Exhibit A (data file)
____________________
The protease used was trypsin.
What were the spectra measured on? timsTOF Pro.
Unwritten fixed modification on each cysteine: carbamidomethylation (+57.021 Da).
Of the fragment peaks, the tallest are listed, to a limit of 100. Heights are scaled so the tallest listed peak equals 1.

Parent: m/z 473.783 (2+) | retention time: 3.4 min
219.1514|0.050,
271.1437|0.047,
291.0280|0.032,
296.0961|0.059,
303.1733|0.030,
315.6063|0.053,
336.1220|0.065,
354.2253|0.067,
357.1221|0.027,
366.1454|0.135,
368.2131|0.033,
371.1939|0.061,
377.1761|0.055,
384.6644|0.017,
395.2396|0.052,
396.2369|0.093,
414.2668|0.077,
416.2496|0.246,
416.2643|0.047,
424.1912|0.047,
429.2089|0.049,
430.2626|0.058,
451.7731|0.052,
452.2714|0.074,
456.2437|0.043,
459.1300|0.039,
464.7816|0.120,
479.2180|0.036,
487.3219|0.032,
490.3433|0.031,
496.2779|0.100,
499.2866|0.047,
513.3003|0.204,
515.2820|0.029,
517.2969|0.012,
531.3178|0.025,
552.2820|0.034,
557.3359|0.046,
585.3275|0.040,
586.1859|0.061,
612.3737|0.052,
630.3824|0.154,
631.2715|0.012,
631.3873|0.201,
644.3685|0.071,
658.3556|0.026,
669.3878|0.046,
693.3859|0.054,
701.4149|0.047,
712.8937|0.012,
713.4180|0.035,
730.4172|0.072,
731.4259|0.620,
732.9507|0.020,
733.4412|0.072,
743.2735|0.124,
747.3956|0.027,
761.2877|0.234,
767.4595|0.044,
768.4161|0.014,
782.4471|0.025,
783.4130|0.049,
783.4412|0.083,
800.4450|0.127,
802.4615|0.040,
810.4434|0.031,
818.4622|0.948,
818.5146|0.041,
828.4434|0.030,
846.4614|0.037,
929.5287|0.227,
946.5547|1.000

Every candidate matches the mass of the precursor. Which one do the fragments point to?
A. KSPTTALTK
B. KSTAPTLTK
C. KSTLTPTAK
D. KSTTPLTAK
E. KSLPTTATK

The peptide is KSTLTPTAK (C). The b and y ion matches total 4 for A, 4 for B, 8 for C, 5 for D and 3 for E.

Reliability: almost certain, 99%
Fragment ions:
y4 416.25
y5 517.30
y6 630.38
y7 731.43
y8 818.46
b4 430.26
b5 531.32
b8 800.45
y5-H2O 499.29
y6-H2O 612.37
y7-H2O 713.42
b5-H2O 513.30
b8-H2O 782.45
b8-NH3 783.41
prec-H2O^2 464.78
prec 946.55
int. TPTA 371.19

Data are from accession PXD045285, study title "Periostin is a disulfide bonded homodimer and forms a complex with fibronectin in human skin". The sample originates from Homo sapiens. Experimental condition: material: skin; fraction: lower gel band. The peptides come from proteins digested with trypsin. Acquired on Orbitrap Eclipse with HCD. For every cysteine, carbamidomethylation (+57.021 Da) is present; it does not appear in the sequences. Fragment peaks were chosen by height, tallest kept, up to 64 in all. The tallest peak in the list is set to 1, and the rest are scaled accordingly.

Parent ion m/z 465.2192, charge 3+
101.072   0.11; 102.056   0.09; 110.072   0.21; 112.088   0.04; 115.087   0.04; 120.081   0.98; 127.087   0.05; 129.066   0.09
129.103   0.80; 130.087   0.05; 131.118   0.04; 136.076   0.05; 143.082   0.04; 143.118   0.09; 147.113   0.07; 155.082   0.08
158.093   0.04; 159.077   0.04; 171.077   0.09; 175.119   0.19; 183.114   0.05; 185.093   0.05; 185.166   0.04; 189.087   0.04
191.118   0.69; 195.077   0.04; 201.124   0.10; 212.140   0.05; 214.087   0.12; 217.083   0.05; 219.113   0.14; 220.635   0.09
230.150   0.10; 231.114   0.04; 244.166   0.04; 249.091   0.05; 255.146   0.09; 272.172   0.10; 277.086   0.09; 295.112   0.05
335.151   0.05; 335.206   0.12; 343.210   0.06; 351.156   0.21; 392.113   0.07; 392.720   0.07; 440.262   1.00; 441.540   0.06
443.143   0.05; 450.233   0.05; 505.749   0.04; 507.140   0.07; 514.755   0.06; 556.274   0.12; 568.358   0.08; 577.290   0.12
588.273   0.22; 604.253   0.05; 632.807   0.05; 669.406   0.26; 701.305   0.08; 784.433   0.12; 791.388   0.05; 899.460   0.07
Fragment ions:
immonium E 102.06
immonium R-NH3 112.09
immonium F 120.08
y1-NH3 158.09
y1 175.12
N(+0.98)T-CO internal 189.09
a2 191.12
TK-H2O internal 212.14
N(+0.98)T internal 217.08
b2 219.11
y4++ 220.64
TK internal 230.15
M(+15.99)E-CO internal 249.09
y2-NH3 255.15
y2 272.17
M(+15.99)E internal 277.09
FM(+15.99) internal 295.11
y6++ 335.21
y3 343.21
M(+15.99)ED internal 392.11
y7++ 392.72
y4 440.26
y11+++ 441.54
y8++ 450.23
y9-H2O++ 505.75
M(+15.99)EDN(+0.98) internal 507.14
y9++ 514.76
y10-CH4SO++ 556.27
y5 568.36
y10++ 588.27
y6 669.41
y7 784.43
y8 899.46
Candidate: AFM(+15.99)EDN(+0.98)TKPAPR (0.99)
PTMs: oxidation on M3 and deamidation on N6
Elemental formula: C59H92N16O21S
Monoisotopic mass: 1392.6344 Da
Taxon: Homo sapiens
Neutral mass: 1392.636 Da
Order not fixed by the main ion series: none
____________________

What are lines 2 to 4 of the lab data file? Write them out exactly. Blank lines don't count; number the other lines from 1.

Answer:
What were the spectra measured on? timsTOF Pro.
Unwritten fixed modification on each cysteine: carbamidomethylation (+57.021 Da).
Of the fragment peaks, the tallest are listed, to a limit of 100. Heights are scaled so the tallest listed peak equals 1.